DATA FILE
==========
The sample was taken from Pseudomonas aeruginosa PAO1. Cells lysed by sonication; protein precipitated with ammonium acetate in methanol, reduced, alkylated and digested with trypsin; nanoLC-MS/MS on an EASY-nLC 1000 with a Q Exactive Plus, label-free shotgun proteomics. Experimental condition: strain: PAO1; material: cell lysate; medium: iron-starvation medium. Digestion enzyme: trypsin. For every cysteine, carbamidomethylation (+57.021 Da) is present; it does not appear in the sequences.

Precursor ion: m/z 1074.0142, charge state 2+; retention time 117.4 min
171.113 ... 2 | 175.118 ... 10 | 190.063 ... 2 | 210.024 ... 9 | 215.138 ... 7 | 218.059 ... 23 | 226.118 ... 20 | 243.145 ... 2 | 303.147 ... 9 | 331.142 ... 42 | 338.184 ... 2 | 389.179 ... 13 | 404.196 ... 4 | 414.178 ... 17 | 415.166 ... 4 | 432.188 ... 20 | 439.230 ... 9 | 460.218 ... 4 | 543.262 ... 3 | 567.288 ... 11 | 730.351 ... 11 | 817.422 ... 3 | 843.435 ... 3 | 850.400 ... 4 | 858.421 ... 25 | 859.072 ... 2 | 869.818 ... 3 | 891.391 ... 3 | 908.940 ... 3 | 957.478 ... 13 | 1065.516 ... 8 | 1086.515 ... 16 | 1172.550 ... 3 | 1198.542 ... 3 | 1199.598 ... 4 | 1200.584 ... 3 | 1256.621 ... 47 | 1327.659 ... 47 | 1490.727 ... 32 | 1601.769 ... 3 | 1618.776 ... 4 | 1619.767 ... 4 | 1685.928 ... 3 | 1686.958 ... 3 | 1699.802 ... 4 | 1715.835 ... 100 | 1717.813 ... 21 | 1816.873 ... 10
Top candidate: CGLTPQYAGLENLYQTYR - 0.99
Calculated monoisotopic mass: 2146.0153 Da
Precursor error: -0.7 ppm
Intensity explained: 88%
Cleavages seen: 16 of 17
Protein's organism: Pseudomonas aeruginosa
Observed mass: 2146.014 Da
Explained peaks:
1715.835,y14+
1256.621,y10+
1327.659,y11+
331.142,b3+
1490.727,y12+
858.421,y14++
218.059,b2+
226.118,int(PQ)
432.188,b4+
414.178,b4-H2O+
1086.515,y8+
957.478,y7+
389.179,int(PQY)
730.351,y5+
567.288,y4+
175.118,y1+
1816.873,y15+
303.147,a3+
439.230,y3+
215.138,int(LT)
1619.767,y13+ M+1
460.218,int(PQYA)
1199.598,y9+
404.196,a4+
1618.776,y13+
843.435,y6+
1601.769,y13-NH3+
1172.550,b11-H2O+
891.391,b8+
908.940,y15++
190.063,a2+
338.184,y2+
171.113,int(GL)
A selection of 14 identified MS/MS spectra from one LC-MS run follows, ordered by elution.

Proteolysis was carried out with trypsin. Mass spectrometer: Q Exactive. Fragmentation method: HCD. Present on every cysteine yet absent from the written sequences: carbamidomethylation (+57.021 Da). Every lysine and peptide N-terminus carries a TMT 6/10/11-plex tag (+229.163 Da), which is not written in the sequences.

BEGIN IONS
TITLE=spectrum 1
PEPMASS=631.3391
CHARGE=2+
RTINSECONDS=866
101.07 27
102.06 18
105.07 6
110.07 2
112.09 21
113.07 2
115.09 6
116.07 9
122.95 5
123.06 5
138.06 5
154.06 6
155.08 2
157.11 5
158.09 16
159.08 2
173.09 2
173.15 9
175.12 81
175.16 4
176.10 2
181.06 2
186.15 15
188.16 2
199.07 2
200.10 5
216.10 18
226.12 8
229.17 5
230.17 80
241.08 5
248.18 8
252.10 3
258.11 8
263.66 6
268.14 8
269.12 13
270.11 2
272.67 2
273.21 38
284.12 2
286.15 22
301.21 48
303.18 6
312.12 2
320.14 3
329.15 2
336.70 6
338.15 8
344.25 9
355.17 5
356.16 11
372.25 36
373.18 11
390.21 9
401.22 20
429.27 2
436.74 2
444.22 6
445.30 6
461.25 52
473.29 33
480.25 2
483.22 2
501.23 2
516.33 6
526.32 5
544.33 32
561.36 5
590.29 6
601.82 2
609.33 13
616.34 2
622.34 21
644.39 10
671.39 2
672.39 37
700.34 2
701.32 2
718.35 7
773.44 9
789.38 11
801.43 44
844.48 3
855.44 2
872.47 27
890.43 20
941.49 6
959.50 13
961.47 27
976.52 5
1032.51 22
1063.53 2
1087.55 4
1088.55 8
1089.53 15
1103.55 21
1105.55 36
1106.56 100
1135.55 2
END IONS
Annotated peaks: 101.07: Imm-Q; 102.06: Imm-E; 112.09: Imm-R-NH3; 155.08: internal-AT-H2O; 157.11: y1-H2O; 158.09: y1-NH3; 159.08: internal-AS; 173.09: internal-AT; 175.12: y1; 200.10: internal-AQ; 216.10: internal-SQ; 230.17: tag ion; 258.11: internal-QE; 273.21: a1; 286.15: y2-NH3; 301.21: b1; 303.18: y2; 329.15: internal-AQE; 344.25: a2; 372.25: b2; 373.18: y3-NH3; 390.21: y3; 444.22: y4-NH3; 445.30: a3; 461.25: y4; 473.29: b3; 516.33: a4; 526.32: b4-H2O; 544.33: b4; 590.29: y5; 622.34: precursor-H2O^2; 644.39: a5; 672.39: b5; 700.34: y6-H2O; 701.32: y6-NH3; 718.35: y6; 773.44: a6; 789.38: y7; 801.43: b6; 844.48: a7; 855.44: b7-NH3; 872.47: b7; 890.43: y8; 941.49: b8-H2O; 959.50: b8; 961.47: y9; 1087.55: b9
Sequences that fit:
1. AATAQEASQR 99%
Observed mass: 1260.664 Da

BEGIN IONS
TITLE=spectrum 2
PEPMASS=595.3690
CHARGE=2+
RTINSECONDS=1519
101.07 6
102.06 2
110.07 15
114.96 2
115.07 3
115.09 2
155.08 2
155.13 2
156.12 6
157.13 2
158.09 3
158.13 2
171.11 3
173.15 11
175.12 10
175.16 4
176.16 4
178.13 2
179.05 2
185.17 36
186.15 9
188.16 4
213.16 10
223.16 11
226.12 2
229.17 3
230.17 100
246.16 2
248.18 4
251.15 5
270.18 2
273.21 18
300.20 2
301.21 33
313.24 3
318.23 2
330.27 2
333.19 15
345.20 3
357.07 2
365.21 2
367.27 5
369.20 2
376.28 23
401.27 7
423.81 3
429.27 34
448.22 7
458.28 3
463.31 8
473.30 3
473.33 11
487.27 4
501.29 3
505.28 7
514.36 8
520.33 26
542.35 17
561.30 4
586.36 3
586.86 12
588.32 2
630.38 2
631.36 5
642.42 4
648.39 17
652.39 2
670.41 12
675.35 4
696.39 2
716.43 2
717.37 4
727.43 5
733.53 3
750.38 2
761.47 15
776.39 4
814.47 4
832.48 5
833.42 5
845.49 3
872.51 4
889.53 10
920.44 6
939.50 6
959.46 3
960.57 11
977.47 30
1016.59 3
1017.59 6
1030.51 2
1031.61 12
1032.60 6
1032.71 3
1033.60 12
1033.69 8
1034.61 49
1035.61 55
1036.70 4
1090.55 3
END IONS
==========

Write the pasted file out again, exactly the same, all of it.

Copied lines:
The sample was taken from Pseudomonas aeruginosa PAO1. Cells lysed by sonication; protein precipitated with ammonium acetate in methanol, reduced, alkylated and digested with trypsin; nanoLC-MS/MS on an EASY-nLC 1000 with a Q Exactive Plus, label-free shotgun proteomics. Experimental condition: strain: PAO1; material: cell lysate; medium: iron-starvation medium. Digestion enzyme: trypsin. For every cysteine, carbamidomethylation (+57.021 Da) is present; it does not appear in the sequences.

Precursor ion: m/z 1074.0142, charge state 2+; retention time 117.4 min
171.113 ... 2 | 175.118 ... 10 | 190.063 ... 2 | 210.024 ... 9 | 215.138 ... 7 | 218.059 ... 23 | 226.118 ... 20 | 243.145 ... 2 | 303.147 ... 9 | 331.142 ... 42 | 338.184 ... 2 | 389.179 ... 13 | 404.196 ... 4 | 414.178 ... 17 | 415.166 ... 4 | 432.188 ... 20 | 439.230 ... 9 | 460.218 ... 4 | 543.262 ... 3 | 567.288 ... 11 | 730.351 ... 11 | 817.422 ... 3 | 843.435 ... 3 | 850.400 ... 4 | 858.421 ... 25 | 859.072 ... 2 | 869.818 ... 3 | 891.391 ... 3 | 908.940 ... 3 | 957.478 ... 13 | 1065.516 ... 8 | 1086.515 ... 16 | 1172.550 ... 3 | 1198.542 ... 3 | 1199.598 ... 4 | 1200.584 ... 3 | 1256.621 ... 47 | 1327.659 ... 47 | 1490.727 ... 32 | 1601.769 ... 3 | 1618.776 ... 4 | 1619.767 ... 4 | 1685.928 ... 3 | 1686.958 ... 3 | 1699.802 ... 4 | 1715.835 ... 100 | 1717.813 ... 21 | 1816.873 ... 10
Top candidate: CGLTPQYAGLENLYQTYR - 0.99
Calculated monoisotopic mass: 2146.0153 Da
Precursor error: -0.7 ppm
Intensity explained: 88%
Cleavages seen: 16 of 17
Protein's organism: Pseudomonas aeruginosa
Observed mass: 2146.014 Da
Explained peaks:
1715.835,y14+
1256.621,y10+
1327.659,y11+
331.142,b3+
1490.727,y12+
858.421,y14++
218.059,b2+
226.118,int(PQ)
432.188,b4+
414.178,b4-H2O+
1086.515,y8+
957.478,y7+
389.179,int(PQY)
730.351,y5+
567.288,y4+
175.118,y1+
1816.873,y15+
303.147,a3+
439.230,y3+
215.138,int(LT)
1619.767,y13+ M+1
460.218,int(PQYA)
1199.598,y9+
404.196,a4+
1618.776,y13+
843.435,y6+
1601.769,y13-NH3+
1172.550,b11-H2O+
891.391,b8+
908.940,y15++
190.063,a2+
338.184,y2+
171.113,int(GL)
A selection of 14 identified MS/MS spectra from one LC-MS run follows, ordered by elution.

Proteolysis was carried out with trypsin. Mass spectrometer: Q Exactive. Fragmentation method: HCD. Present on every cysteine yet absent from the written sequences: carbamidomethylation (+57.021 Da). Every lysine and peptide N-terminus carries a TMT 6/10/11-plex tag (+229.163 Da), which is not written in the sequences.

BEGIN IONS
TITLE=spectrum 1
PEPMASS=631.3391
CHARGE=2+
RTINSECONDS=866
101.07 27
102.06 18
105.07 6
110.07 2
112.09 21
113.07 2
115.09 6
116.07 9
122.95 5
123.06 5
138.06 5
154.06 6
155.08 2
157.11 5
158.09 16
159.08 2
173.09 2
173.15 9
175.12 81
175.16 4
176.10 2
181.06 2
186.15 15
188.16 2
199.07 2
200.10 5
216.10 18
226.12 8
229.17 5
230.17 80
241.08 5
248.18 8
252.10 3
258.11 8
263.66 6
268.14 8
269.12 13
270.11 2
272.67 2
273.21 38
284.12 2
286.15 22
301.21 48
303.18 6
312.12 2
320.14 3
329.15 2
336.70 6
338.15 8
344.25 9
355.17 5
356.16 11
372.25 36
373.18 11
390.21 9
401.22 20
429.27 2
436.74 2
444.22 6
445.30 6
461.25 52
473.29 33
480.25 2
483.22 2
501.23 2
516.33 6
526.32 5
544.33 32
561.36 5
590.29 6
601.82 2
609.33 13
616.34 2
622.34 21
644.39 10
671.39 2
672.39 37
700.34 2
701.32 2
718.35 7
773.44 9
789.38 11
801.43 44
844.48 3
855.44 2
872.47 27
890.43 20
941.49 6
959.50 13
961.47 27
976.52 5
1032.51 22
1063.53 2
1087.55 4
1088.55 8
1089.53 15
1103.55 21
1105.55 36
1106.56 100
1135.55 2
END IONS
Annotated peaks: 101.07: Imm-Q; 102.06: Imm-E; 112.09: Imm-R-NH3; 155.08: internal-AT-H2O; 157.11: y1-H2O; 158.09: y1-NH3; 159.08: internal-AS; 173.09: internal-AT; 175.12: y1; 200.10: internal-AQ; 216.10: internal-SQ; 230.17: tag ion; 258.11: internal-QE; 273.21: a1; 286.15: y2-NH3; 301.21: b1; 303.18: y2; 329.15: internal-AQE; 344.25: a2; 372.25: b2; 373.18: y3-NH3; 390.21: y3; 444.22: y4-NH3; 445.30: a3; 461.25: y4; 473.29: b3; 516.33: a4; 526.32: b4-H2O; 544.33: b4; 590.29: y5; 622.34: precursor-H2O^2; 644.39: a5; 672.39: b5; 700.34: y6-H2O; 701.32: y6-NH3; 718.35: y6; 773.44: a6; 789.38: y7; 801.43: b6; 844.48: a7; 855.44: b7-NH3; 872.47: b7; 890.43: y8; 941.49: b8-H2O; 959.50: b8; 961.47: y9; 1087.55: b9
Sequences that fit:
1. AATAQEASQR 99%
Observed mass: 1260.664 Da

BEGIN IONS
TITLE=spectrum 2
PEPMASS=595.3690
CHARGE=2+
RTINSECONDS=1519
101.07 6
102.06 2
110.07 15
114.96 2
115.07 3
115.09 2
155.08 2
155.13 2
156.12 6
157.13 2
158.09 3
158.13 2
171.11 3
173.15 11
175.12 10
175.16 4
176.16 4
178.13 2
179.05 2
185.17 36
186.15 9
188.16 4
213.16 10
223.16 11
226.12 2
229.17 3
230.17 100
246.16 2
248.18 4
251.15 5
270.18 2
273.21 18
300.20 2
301.21 33
313.24 3
318.23 2
330.27 2
333.19 15
345.20 3
357.07 2
365.21 2
367.27 5
369.20 2
376.28 23
401.27 7
423.81 3
429.27 34
448.22 7
458.28 3
463.31 8
473.30 3
473.33 11
487.27 4
501.29 3
505.28 7
514.36 8
520.33 26
542.35 17
561.30 4
586.36 3
586.86 12
588.32 2
630.38 2
631.36 5
642.42 4
648.39 17
652.39 2
670.41 12
675.35 4
696.39 2
716.43 2
717.37 4
727.43 5
733.53 3
750.38 2
761.47 15
776.39 4
814.47 4
832.48 5
833.42 5
845.49 3
872.51 4
889.53 10
920.44 6
939.50 6
959.46 3
960.57 11
977.47 30
1016.59 3
1017.59 6
1030.51 2
1031.61 12
1032.60 6
1032.71 3
1033.60 12
1033.69 8
1034.61 49
1035.61 55
1036.70 4
1090.55 3
END IONS